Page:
1000 isn't random; that's one every second. –  duffymo Oct 28 '10 at 14:26
    
can i do Random r = new Random(); Thread.currentThread().sleep(r.nextInt(100000)) –  Luron Oct 28 '10 at 14:30
1  
@Luron - start simple and add complexity. If you're allowed to use Java built-in collections, I'd start with this: download.oracle.com/javase/6/docs/api/java/util/concurrent/…. Take a long, hard look at BlockingDequeue. Understand it completely; give it a try with some simple problems; do a Google search for some examples. You're learning; start slowly and accelerate as you understand more. –  duffymo Oct 28 '10 at 21:05
2  
You don't need a deque; a simple queue is enough. (You're only ever adding at one end and removing at the other.) –  Donal Fellows Oct 28 '10 at 22:03

If you have fixed intervals the number of cars arriving in that interval is Poisson distributed.

The time between two cars has a probabilitydensity proportional to exp(-t/tau) where tau describes the frequency of cars arriving. So you need to figure out how to create exponentially distributed random numbers.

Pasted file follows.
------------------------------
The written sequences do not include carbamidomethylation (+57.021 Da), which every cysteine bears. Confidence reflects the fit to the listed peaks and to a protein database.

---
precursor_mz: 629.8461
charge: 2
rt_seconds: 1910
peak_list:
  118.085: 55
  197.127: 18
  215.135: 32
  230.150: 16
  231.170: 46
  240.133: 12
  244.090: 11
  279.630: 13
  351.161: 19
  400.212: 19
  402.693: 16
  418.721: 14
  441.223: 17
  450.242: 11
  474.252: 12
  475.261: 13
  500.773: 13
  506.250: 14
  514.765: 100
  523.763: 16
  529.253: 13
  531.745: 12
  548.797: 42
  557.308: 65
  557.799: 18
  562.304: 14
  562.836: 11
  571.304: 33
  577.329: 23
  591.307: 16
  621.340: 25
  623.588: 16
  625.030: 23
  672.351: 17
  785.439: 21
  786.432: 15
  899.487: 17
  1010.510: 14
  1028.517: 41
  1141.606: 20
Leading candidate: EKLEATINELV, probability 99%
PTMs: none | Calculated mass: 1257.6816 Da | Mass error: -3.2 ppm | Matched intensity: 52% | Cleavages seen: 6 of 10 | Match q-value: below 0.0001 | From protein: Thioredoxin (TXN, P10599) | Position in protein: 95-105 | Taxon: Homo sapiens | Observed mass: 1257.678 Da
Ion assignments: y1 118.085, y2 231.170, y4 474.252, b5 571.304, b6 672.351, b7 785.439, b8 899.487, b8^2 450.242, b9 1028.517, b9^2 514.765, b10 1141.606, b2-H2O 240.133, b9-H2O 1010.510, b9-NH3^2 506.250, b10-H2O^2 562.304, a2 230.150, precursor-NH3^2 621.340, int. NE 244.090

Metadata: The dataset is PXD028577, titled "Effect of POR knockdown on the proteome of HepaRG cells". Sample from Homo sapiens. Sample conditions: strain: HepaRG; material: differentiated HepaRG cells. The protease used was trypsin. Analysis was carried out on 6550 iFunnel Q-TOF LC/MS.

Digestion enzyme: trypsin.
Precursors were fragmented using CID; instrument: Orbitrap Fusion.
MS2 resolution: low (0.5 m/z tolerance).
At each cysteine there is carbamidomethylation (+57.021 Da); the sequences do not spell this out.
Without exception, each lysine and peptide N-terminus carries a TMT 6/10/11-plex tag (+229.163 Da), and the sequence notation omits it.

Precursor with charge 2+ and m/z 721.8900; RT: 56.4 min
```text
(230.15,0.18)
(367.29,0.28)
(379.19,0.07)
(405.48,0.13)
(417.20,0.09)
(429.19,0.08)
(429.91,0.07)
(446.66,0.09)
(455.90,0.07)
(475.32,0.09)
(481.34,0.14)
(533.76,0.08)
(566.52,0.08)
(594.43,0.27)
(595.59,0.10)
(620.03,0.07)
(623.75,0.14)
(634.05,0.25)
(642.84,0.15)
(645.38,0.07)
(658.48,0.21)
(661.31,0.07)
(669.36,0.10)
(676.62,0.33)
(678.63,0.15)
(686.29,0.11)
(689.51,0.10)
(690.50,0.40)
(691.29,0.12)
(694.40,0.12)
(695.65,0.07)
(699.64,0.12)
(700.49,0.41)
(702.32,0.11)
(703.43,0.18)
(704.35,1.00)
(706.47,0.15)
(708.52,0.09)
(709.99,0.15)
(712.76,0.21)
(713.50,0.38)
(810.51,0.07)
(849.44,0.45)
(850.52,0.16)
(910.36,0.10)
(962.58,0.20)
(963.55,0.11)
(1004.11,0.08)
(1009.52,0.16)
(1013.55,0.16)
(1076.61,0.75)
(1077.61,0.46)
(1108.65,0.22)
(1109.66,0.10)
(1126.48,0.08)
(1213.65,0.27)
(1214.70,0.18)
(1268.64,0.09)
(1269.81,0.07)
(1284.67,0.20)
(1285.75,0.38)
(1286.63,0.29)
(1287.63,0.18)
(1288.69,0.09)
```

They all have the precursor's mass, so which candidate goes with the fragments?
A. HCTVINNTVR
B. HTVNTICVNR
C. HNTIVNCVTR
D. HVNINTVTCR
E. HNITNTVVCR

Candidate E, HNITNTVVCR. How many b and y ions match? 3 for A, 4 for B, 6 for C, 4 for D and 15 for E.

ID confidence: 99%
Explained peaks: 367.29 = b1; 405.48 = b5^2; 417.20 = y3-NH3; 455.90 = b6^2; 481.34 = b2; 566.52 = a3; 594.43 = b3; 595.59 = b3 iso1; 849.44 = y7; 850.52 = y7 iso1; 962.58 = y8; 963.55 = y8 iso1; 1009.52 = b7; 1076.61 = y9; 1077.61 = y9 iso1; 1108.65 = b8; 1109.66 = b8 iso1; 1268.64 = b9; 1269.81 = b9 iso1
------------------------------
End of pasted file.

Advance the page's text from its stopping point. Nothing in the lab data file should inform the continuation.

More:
From a probability density of p(t)=c*exp(-t/tau) we integrate a cumulative probability distribution of P(t)=1-exp(-t/tau). So inverting that function you get t=-tau*ln(1-P(t)). So if you generate a number u uniformly distributed between 0 and 1 you can get a correctly distributed t as t=-tau*ln(1-u)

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Poisson distribution is definitely what you want. –  Steve McLeod Oct 28 '10 at 14:30
    
how is Poisson distribution related to solving the OP's problem? i.e. How can I use a Java Thread to simulate the cars coming in at random intervals? –  Lie Ryan Oct 28 '10 at 14:50
    
For a class exercise I'd start with a uniform distribution using Random to generate numbers. Once this is working go for a Poisson for the extra credits. –  Qwerky Oct 28 '10 at 14:52
1  
This is of no help a) it does not satisfy the requirement b) it adds enormous complexity for a novice. –  Justin Oct 28 '10 at 15:02